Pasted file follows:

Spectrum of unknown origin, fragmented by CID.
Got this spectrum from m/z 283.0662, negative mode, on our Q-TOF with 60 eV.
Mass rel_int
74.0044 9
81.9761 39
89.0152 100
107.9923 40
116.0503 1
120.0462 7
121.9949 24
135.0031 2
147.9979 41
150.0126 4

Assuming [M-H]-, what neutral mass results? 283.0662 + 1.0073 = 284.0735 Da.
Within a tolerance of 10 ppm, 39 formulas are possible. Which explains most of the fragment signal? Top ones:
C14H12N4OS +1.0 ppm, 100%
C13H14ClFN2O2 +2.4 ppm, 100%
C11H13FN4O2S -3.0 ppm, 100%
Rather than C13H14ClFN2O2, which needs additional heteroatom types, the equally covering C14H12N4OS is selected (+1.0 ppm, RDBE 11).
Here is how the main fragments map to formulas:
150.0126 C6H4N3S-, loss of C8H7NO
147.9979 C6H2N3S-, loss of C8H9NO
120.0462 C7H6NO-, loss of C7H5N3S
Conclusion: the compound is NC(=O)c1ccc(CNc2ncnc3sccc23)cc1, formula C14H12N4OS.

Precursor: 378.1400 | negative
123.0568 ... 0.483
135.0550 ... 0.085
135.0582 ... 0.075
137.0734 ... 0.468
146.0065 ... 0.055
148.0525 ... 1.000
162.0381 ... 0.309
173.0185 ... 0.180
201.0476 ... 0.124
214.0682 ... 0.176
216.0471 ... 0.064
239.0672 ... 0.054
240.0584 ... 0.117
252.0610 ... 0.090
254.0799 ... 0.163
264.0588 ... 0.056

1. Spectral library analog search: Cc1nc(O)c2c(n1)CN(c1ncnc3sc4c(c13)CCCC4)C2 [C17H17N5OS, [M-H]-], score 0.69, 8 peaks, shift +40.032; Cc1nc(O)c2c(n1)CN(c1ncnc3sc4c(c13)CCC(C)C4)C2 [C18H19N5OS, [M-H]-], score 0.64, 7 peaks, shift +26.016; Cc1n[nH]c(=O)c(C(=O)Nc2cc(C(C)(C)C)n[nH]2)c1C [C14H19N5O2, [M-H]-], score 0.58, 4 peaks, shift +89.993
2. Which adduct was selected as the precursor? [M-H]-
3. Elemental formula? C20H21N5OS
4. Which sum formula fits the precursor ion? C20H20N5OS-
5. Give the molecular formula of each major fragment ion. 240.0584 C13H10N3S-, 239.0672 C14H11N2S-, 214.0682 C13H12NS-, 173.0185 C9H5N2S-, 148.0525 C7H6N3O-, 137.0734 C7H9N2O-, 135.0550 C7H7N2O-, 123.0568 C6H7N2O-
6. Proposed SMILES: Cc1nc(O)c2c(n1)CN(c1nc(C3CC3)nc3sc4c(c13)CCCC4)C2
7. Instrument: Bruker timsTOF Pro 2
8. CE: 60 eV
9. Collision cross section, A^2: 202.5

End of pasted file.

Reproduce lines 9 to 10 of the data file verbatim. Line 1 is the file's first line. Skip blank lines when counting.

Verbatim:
120.0462 7
121.9949 24